I have run into an interesting problem. I have inherited a database for daemon process that polls and accepts reports from remote embedded systems. Each site that has one of these systems can monitor over a dozen different fuel tanks. (In practice, most monitor 2, 3 or 4 tanks.)
When something happens, such as a tank being refilled or a tank reaching a minimum level, the program saved that event in a Postgres database. The way the database was originally constructed, it was saving all the information from each fuel tank (type of fuel, etc.) in the event record, even though there was a separate "tanks" table. I added a foreign key field to the table to associate it with a particular embedded unit, and a foreign key to the events table to associate it with a particular tank.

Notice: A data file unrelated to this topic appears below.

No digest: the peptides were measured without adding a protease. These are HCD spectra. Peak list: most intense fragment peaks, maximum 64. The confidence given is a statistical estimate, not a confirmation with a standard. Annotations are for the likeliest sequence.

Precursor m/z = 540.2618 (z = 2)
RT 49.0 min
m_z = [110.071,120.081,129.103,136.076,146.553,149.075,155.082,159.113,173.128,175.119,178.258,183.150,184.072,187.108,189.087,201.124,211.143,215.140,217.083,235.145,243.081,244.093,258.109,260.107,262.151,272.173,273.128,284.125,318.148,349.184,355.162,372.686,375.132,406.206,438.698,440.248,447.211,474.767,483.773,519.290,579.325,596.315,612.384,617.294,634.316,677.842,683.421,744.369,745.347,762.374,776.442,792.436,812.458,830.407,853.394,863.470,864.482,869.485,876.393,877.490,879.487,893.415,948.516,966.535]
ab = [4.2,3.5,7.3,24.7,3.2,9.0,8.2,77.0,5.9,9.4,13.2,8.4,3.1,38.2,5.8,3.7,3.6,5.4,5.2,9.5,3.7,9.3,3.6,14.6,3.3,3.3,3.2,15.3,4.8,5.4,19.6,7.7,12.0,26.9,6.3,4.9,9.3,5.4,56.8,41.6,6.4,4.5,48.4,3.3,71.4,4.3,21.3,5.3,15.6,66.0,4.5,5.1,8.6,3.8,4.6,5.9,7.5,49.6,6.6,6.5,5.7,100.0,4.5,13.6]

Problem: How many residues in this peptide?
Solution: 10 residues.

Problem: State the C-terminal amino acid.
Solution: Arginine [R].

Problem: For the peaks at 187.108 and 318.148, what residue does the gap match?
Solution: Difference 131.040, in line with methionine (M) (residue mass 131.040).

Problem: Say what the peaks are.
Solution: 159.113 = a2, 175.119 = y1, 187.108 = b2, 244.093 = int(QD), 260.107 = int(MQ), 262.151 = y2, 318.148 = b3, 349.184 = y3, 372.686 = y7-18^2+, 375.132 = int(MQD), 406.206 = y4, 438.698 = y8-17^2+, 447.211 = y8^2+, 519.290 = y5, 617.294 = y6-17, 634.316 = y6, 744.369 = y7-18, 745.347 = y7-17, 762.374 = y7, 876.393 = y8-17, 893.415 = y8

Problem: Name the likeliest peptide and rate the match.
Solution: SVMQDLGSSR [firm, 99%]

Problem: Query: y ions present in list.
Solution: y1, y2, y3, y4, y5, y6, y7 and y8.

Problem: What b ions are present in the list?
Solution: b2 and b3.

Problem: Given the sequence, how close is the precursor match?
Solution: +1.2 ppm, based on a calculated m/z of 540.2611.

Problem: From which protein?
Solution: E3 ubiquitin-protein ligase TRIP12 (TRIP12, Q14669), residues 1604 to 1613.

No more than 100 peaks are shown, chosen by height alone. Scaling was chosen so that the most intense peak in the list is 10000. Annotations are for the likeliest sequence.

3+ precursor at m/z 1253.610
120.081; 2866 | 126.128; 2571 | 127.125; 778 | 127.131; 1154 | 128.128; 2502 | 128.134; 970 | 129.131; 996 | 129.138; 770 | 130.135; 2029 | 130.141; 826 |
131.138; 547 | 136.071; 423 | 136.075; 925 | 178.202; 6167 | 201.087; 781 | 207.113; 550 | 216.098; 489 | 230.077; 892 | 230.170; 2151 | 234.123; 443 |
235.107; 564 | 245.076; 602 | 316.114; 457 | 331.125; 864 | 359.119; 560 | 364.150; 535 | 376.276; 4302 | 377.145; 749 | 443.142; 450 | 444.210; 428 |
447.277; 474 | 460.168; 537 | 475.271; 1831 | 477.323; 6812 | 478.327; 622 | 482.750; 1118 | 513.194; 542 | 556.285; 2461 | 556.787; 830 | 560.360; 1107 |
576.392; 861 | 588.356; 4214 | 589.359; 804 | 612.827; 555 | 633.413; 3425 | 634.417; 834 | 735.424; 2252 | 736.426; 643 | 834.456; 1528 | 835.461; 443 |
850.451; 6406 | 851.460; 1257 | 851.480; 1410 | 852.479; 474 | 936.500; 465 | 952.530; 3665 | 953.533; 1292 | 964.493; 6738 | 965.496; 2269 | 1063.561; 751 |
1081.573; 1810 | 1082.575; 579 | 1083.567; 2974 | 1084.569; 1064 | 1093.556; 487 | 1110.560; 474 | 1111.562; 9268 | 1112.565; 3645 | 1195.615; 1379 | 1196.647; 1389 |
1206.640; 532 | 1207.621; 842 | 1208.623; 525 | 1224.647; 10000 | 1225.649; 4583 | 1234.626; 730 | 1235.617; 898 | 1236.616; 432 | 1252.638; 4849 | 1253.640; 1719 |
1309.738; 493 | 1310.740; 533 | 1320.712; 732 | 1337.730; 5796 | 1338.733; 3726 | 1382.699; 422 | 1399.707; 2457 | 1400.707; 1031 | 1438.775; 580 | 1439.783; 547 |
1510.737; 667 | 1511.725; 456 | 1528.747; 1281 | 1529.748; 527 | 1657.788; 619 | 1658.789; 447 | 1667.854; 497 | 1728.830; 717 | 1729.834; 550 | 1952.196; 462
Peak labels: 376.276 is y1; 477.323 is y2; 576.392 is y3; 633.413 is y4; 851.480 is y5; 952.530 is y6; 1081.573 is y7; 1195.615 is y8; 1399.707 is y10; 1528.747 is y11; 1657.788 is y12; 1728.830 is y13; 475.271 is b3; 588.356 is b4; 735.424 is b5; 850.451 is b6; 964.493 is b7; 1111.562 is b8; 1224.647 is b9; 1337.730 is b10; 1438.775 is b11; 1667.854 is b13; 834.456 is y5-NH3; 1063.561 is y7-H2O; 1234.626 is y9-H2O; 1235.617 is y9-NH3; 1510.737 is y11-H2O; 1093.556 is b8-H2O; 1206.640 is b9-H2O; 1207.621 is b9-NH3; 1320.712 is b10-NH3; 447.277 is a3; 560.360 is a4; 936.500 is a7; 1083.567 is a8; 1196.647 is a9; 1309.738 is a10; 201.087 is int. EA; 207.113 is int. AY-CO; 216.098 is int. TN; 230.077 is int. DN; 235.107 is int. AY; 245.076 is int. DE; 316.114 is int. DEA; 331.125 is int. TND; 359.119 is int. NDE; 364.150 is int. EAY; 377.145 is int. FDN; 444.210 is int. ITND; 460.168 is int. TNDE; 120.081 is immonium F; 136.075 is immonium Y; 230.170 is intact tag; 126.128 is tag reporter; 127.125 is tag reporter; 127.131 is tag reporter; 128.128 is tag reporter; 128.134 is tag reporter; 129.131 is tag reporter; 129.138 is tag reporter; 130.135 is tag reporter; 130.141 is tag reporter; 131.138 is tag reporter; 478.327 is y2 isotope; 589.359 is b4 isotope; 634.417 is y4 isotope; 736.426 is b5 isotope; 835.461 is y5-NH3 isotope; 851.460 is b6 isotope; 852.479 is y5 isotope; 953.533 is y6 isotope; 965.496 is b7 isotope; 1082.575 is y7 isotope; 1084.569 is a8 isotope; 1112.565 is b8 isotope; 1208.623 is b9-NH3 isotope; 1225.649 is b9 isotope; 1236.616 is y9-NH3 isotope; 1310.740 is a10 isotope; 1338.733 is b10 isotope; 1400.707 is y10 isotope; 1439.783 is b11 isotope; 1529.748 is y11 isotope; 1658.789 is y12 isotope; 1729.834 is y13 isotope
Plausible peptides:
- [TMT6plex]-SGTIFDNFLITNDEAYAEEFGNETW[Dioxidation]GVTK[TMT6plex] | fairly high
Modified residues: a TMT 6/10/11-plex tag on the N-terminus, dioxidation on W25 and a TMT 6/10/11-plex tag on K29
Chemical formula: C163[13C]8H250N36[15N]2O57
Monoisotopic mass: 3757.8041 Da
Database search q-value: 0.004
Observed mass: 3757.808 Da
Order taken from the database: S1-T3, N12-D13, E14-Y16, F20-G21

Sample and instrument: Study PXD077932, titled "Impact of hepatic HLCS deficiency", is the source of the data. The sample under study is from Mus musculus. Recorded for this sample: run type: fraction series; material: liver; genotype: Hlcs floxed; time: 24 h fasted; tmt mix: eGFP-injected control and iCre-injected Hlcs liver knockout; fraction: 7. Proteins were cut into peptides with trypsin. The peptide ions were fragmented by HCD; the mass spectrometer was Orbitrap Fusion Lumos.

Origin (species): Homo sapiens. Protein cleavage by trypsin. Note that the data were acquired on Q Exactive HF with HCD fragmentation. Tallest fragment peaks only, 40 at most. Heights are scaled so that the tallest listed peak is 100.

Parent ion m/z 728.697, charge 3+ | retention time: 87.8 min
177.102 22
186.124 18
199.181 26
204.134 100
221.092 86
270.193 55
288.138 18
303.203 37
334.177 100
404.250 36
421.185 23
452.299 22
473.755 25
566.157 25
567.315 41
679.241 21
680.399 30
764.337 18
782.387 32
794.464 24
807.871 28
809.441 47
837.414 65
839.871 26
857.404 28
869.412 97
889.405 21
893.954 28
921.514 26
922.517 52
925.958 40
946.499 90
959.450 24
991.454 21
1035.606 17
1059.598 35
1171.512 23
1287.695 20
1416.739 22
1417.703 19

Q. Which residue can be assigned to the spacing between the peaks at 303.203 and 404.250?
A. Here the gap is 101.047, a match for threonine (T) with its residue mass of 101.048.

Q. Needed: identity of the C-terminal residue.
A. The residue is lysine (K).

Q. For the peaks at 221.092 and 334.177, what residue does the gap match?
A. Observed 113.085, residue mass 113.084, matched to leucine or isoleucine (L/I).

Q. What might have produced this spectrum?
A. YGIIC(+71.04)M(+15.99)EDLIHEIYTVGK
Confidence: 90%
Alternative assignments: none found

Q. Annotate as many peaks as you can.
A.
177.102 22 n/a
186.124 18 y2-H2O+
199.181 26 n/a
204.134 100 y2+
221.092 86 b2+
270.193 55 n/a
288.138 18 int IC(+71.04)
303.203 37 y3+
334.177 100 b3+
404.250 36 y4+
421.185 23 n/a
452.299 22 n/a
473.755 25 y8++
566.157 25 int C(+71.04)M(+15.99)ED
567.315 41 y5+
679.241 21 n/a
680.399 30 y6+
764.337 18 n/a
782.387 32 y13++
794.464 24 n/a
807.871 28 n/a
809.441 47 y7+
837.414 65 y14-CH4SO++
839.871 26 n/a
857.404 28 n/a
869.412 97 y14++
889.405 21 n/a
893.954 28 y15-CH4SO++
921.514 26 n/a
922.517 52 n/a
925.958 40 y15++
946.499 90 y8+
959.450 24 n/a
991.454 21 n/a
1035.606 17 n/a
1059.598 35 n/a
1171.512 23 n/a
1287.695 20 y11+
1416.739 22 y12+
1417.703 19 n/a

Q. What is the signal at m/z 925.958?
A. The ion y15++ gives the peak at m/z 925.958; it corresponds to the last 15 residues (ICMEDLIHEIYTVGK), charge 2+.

Now here's the problem: tanks can be added, removed, or have the type of fuel they store changed at any time. Adding tanks shouldn't be a problem, but if one is removed, those event recorded would be "orphaned". Worse if the type of fuel is changed, from say "jet" to "rocket", then when someone searches through the history, they would think all those old events happened to the "rocket" fuel, when in fact they happened to the "jet" fuel.
I have received a couple of suggestions offline: (1) make a second, archive table of the tanks, and when anything changes, move that tank record, with its unique ID, to the archive table, and make a new record with new ID for the new state of the tank, or (2) and an "active" field to the tanks table, and still create new rows when specs change, but only flag the current state of the tanks as "active".
Does anyone have any opinion on these proposed solutions, or another idea that might work?